From murder most foul to Integrated Services Digital Network and 3G, January, February and March have seen some extraordinary highlights in the telecommunications world, says Professor Nigel Linge.
On 1 January 1845 John Tawell entered a chemist’s shop and bought some Scheele’s Acid, a treatment for varicose veins that contained hydrogen cyanide. He travelled to Salt Hill near Slough where he met his mistress, Sarah Hart, whom he then proceeded to poison with the acid. Sarah’s screams and cries for help were heard by a neighbour but John ran off and made his way to Slough railway station where he boarded the 7:42pm train to London Paddington. Unfortunately for John, Slough and Paddington stations had been fitted with a Cooke-Wheatstone two needle electric telegraph system.
Sarah Hart’s neighbour raised the alarm and the local vicar pursued John to the station where he asked the Station Master to signal ahead to Paddington and alert the Police. However, the telegraph system could not send the letters J, Q or Z which created problems because the vicar said that John was dressed like a Quaker! The word Quaker had to be sent as Kwaker which caused the telegraph operator at Paddington great consternation in understanding it; even after retransmission. Eventually the message was handed to Sergeant William Williams who was given the task of tracking down and arresting John. At his trial, The Times newspaper reported that, ‘Had it not been for the efficient aid of the electric telegraph, both at Slough and Paddington, the greatest difficulty, as well as delay, would have occurred in the apprehension’. John Tawell was hanged at 8am on Friday 28 March 1845 and thereafter became known as ‘The Man Hanged by the Electric Telegraph’.
The electric telegraph was the country’s – and the world’s – first data network. Of course data in that sense was the written telegram and the network never reached into our homes. However, with the emergence of the home computer and our onward drive towards digitisation came a demand for public data networks for both business and domestic consumers. In response to this on 7 February 1991, BT launched their Integrated Services Digital Network (ISDN) service. Originally developed in 1988 by the CCITT (ITU), ISDN provided a digital connection comprising two symmetric bi-directional data channels (2B) each operating at 64kbit/s and a 16kbit/s signalling channel (D). This basic rate 2B+D service offered much higher data rates over its competitor technologies and proved especially popular with the broadcasting industry where the guaranteed data rate with its low latency was ideal for high quality voice and music transmission.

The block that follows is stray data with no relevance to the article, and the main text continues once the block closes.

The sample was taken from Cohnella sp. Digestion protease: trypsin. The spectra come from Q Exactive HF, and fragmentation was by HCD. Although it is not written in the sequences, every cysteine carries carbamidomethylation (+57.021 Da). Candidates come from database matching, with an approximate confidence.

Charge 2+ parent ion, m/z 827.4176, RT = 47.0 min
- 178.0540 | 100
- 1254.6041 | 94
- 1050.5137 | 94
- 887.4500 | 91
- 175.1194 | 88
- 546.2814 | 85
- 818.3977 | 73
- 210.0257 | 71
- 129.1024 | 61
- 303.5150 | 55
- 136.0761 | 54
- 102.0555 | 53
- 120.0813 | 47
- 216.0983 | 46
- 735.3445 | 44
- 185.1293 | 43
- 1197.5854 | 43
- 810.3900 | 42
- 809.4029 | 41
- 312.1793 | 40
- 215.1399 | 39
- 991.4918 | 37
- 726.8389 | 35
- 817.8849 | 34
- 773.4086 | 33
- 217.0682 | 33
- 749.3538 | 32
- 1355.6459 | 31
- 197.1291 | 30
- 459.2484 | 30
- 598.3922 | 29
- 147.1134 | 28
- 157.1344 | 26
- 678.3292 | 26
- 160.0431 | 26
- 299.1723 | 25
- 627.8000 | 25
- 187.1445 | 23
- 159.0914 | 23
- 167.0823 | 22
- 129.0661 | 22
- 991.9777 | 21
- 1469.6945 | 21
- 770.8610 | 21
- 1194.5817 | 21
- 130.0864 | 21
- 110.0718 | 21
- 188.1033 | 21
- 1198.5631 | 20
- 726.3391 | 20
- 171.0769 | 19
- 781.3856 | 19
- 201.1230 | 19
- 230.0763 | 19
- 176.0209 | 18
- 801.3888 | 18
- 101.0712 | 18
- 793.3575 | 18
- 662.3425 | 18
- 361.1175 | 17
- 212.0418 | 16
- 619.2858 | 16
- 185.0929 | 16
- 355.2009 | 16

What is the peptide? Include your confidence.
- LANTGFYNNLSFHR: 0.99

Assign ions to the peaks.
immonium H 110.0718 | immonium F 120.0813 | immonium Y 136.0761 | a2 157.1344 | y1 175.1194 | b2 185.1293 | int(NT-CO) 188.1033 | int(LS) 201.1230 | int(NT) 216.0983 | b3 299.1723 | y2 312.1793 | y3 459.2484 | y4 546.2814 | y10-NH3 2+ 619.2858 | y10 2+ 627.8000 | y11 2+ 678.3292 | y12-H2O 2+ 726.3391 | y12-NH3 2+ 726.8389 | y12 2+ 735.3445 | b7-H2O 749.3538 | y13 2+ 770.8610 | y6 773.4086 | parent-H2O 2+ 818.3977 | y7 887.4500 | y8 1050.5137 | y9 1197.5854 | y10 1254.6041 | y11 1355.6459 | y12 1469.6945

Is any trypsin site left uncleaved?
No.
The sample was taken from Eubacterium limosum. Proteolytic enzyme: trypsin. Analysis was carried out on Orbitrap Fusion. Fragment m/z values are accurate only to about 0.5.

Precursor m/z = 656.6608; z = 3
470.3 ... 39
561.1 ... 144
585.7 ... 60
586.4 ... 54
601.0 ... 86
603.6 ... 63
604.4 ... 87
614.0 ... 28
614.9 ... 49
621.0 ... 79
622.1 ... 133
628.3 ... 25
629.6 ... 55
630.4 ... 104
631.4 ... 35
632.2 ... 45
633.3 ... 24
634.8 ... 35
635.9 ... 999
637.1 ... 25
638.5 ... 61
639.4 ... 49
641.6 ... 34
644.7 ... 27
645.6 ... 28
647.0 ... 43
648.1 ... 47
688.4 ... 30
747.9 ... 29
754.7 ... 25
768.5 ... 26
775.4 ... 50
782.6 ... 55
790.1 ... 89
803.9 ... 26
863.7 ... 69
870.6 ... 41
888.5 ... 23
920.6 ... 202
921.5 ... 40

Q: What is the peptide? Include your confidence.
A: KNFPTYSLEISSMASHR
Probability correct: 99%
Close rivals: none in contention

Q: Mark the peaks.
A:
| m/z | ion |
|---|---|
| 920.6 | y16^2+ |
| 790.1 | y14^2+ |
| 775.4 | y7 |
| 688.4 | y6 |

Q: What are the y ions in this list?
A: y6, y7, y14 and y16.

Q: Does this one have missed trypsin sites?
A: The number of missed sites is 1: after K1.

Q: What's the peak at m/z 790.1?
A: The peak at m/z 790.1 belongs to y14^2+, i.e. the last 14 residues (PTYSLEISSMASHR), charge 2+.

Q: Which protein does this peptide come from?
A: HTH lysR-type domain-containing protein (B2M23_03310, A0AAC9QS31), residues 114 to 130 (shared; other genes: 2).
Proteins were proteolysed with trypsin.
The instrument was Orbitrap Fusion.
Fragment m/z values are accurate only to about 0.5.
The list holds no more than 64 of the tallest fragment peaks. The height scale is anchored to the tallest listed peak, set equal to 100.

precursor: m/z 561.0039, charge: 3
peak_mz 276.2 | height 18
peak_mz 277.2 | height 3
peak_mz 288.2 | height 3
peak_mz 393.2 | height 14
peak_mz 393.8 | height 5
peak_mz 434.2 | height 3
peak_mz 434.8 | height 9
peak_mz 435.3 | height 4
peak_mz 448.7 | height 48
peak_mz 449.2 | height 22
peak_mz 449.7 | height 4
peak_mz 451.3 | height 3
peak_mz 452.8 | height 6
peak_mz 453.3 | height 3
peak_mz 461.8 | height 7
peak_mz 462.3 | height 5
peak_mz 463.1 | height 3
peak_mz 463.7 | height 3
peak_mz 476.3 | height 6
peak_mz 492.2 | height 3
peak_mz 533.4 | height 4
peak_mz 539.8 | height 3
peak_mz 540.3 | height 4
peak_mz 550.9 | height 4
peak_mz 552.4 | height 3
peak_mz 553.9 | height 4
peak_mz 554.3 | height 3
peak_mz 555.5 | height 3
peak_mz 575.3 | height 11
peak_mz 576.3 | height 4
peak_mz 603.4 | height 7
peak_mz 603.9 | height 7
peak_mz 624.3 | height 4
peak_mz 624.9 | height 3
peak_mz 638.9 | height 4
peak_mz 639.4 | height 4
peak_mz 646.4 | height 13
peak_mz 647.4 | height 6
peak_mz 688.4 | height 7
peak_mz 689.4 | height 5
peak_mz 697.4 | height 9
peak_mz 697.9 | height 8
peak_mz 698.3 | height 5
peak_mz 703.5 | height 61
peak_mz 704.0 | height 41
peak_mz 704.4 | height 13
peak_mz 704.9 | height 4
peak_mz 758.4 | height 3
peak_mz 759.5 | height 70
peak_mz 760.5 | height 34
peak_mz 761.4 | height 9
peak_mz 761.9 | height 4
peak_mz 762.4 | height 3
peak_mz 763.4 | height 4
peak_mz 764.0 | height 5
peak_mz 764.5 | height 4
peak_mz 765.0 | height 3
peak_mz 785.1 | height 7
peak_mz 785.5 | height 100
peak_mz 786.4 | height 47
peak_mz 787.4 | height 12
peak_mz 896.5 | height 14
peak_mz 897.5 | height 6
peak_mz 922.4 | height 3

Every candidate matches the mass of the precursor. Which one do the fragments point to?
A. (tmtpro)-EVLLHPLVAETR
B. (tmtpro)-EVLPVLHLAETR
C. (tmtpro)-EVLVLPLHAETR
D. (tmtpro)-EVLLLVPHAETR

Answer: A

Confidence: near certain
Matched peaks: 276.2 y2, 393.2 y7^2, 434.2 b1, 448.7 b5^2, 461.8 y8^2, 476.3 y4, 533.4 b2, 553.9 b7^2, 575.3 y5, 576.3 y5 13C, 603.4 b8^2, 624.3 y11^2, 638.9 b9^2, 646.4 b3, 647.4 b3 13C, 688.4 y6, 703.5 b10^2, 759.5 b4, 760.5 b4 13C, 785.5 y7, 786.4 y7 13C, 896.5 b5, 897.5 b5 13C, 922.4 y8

BT developed and marketed its ISDN service as Home Highway but in 2007, withdrew it from domestic customers because of the rise in the popularity and capability of xDSL broadband access. As of 2013 there were still 3.2 million ISDN lines in the UK but this number is falling year on year. Within Europe, ISDN was most popular in Germany where at one point they accounted for 20% of the global market.
Delivering data into the palm of your hand offered a different challenge but took an important step forward on 3 March 2003 when the first mobile network to offer a 3G service was launched in the UK by a new entrant into the mobile marketplace. Telesystem International Wireless (TIW) UMTS (UK) Limited had the backing of Hong Kong based Hutchison Whampoa but soon Hutchison bought out TIW to create H3G UK Limited which, having acquired spectrum from the infamous UK 3G auction, marketed its new service under the more familiar ‘Three’ brand. Choosing to launch their service on 3/3/3 was therefore an opportunity not to be missed! Quite how much network coverage was available at that time remains a point of conjecture. Nevertheless, the UK had entered the 3G world with the first public 3G call being made by Trade and Industry Secretary, Patricia Hewitt, who called Stephen Timms, Minister for e-Commerce.
The move to 3G brought with it the promise of higher data rates and at the time of launch, Three offered its customers a choice of three different handset options, the Motorola A830, NEC e606 and NEC e808. As is often the case, these first generation handsets were actually poorer than their predecessor technology being bulkier and suffering from poor battery life. That aside, by August 2004, Three has connected one million customers.